The Old Print Shop


  • ARTIST: Thomas Nast

  • PUBLISHER: Published by Harper's Weekly. November 4, 1876.

  • MEDIUM: Wood engraving,

    DATE: 1876.

  • EDITION SIZE: Image size 13 3/8 x 20 9/16" (34 x 52.2 cm).

  • DESCRIPTION: This political cartoon by Thomas Nast was published just days before the presidential election of 1876. With it, Nast urges people to vote for the Republicans and not the "Solid South" Democrats. The Civil War may have ended slavery and stitched the nation back together, but there was still significant tension in the South. The Reconstruction Act had given blacks rights and liberties they'd never before known. For the first time they could vote, attend school and take up political positions. What's more, for many years anyone who had served as a Confederate politician was removed and barred from serving again, which enraged white southerners. Racism grew to violent measures, and would ultimately paint the polls with blood and fraud. <br><br> This cartoon focuses on the battered fort of the "Solid South," a term used for the Southern white voting block, synonymous with white supremacists. They've aimed their final cannon at the " Union : U.S. Constitution," the pristine fort that is across the waterway - the current, Republican run, government. This indicates their desire to win the election. In the pocket of the soldier aiming the cannon is a letter reading "Parole. U.S. Grant." A similar reference can be seen on the wall to the far left, "Paroled by Gen. U.S. Grant." This likely refers to the Amnesty Act of 1872, which returned the right to vote and take political positions to most, but not all, secessionists (amounting to some 1,100 people), who Nast now felt were rallying to destroy the country. This concept is further pushed by the posters plastered on the wall to the right - "The Solid South for Southern claims $2,503,622,386 (more than the Yankee debt). Tilden and Reform. Untamed rebels" ; "Rifle Clubs. The war for the Union shall be a failure. We must rule as we did before 1861" ; "Minute men Democrats to arms. Minute men to kill radical [Republicans] niggers"; and "Shot-gun. Shoot that nigger." Even the flag flying above the fort reads, "The Solid South against the Union." <br><br> Hiding on the left, clutching his wounded arm, is a frustrated black man. He is helpless to stop the Democrats from taking away everything the federal government had granted him. He has fallen to racism. All around him are the remains of the defeated C.S.A., but it is clear that from its ruin another hate group has risen. They now stand on the right, armed with new weapons and similar ideals, signifying that the South hadn't really changed since the end of the Civil War.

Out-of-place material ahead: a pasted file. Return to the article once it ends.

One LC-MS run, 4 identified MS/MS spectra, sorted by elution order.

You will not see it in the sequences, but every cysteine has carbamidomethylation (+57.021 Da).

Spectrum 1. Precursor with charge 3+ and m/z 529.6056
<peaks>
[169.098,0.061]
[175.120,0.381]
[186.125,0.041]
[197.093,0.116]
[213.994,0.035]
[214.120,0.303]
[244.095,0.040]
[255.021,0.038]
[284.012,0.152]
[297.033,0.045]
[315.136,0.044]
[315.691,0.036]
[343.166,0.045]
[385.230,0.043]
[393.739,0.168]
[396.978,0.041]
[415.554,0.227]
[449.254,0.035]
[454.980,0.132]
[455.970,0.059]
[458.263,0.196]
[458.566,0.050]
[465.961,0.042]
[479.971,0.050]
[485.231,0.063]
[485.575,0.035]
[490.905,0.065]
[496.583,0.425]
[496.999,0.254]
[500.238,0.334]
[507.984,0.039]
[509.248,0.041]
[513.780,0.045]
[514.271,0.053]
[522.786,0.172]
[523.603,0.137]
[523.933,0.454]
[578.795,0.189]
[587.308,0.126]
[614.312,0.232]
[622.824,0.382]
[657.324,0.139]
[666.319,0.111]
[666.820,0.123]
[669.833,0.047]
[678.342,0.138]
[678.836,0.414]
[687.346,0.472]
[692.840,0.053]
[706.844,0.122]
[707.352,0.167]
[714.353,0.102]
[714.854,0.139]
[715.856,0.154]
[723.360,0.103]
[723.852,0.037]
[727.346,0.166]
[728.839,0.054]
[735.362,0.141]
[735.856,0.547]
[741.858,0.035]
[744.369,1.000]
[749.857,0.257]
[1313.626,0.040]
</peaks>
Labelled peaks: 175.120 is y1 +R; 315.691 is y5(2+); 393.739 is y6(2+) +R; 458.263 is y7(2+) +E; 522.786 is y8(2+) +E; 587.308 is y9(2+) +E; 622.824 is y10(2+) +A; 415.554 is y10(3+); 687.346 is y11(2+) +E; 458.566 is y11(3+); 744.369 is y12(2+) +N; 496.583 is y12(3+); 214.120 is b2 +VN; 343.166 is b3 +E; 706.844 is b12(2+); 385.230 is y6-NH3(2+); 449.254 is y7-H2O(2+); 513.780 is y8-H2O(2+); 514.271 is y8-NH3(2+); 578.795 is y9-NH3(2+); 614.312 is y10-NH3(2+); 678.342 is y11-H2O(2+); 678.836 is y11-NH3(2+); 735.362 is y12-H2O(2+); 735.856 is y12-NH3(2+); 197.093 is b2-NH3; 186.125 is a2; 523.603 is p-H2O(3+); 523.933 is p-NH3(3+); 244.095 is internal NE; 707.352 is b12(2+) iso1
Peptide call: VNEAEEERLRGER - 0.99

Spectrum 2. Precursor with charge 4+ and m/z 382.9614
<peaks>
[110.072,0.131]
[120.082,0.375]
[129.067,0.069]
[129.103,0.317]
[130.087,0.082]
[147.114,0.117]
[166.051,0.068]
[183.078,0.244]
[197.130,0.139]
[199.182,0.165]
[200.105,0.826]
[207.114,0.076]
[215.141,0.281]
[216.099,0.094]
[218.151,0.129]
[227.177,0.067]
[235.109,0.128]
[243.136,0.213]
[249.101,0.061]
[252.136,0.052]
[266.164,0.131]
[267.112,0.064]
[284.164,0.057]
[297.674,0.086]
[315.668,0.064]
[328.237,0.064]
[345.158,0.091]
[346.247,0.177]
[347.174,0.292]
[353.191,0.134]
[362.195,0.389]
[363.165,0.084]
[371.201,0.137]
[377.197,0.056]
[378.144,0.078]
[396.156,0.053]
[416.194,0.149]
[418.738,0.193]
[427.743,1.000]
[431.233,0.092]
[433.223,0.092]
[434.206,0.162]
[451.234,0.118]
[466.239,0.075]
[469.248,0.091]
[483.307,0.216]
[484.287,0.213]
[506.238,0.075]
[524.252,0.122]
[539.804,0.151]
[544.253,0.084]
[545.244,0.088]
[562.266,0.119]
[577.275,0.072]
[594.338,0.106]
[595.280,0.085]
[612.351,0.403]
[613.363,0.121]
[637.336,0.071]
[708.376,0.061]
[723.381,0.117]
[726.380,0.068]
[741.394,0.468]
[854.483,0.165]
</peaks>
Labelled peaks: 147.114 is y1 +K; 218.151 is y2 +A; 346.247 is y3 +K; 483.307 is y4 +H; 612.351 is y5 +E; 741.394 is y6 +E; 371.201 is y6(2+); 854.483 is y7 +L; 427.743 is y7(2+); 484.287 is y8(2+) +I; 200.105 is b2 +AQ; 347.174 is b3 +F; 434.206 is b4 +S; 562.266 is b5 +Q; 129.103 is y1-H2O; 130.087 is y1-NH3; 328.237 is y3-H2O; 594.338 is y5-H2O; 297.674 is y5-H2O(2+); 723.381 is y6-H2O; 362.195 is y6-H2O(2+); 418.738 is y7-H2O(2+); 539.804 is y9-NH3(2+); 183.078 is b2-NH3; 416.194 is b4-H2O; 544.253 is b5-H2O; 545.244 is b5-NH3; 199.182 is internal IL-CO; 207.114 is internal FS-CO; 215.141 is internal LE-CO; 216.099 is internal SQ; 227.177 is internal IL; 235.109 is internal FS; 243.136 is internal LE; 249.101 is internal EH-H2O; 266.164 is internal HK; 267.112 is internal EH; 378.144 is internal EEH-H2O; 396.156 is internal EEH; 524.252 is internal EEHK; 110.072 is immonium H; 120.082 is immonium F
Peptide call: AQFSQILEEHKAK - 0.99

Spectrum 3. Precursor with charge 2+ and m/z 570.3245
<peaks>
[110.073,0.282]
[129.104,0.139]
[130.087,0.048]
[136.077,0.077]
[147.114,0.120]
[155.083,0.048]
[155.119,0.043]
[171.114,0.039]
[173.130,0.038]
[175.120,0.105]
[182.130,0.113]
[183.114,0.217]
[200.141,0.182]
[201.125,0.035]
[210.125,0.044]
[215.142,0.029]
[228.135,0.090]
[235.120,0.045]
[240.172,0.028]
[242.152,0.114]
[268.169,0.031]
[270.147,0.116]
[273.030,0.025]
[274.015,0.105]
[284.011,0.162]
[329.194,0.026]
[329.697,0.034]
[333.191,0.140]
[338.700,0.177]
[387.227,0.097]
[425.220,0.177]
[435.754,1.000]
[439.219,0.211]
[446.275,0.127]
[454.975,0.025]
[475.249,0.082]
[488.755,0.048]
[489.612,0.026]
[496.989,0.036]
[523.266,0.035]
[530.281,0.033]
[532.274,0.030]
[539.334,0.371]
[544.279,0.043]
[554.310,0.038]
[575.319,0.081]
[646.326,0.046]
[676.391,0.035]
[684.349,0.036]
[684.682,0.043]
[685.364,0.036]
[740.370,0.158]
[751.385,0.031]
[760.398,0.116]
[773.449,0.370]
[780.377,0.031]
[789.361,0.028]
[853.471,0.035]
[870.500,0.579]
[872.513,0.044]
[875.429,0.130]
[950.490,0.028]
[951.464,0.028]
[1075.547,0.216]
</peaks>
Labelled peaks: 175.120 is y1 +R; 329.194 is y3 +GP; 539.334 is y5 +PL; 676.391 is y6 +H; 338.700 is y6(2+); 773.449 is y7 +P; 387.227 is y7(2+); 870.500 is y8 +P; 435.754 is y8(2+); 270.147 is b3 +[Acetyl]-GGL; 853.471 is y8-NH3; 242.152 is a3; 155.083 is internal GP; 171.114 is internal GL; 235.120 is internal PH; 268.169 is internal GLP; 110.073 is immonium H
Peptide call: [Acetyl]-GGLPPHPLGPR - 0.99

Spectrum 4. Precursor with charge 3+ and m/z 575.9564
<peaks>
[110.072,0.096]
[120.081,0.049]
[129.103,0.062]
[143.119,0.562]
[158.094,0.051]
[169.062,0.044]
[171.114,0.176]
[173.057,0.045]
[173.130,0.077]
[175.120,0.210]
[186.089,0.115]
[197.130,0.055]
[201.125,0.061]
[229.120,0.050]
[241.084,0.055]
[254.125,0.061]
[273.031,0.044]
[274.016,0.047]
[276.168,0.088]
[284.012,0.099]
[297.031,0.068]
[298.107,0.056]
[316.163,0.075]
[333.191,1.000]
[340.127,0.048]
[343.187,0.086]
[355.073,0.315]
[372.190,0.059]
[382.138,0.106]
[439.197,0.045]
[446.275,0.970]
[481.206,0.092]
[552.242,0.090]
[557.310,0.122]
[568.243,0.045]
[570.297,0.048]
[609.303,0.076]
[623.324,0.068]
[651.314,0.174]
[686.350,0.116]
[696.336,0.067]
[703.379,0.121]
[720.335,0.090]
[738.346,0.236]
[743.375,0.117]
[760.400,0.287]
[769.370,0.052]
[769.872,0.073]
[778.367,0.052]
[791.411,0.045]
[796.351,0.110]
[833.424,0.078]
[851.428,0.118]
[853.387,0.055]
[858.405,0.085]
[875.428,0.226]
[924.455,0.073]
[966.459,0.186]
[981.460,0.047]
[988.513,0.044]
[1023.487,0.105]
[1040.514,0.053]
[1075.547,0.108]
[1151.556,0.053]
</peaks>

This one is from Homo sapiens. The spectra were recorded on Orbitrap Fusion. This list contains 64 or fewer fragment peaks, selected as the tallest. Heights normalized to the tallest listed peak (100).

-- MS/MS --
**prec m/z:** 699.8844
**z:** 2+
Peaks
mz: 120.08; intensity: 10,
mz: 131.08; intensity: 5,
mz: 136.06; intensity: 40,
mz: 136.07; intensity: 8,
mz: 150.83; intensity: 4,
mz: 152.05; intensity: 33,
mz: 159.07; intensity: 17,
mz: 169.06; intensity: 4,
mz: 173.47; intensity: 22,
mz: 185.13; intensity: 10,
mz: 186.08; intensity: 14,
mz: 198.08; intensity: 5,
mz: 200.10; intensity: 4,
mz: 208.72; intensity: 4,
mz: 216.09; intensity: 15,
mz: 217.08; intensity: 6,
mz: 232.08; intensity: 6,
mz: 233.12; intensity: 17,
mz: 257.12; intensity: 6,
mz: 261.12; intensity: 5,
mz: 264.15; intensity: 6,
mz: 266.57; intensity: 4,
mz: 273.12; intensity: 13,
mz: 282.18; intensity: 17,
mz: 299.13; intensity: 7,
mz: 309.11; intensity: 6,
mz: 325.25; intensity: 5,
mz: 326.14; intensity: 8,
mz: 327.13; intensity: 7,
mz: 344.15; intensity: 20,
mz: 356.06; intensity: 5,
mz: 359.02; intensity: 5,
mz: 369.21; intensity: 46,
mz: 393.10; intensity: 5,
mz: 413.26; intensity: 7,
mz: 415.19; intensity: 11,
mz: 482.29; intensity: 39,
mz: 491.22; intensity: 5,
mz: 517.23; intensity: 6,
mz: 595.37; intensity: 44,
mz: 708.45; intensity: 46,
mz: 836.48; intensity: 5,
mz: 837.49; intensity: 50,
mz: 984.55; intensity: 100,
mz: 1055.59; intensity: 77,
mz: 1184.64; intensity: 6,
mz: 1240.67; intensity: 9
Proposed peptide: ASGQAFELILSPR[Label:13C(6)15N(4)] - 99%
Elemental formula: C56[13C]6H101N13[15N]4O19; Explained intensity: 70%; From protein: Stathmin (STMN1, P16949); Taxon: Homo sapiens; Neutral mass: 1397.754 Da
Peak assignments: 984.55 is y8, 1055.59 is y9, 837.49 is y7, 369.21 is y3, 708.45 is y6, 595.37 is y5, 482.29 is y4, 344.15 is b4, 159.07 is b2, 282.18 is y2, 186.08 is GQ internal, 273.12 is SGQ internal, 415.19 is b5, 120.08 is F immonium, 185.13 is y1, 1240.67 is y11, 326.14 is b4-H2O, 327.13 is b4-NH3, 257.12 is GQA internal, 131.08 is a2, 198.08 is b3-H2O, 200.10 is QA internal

• CONDITION: Good condition, save for minor offsetting.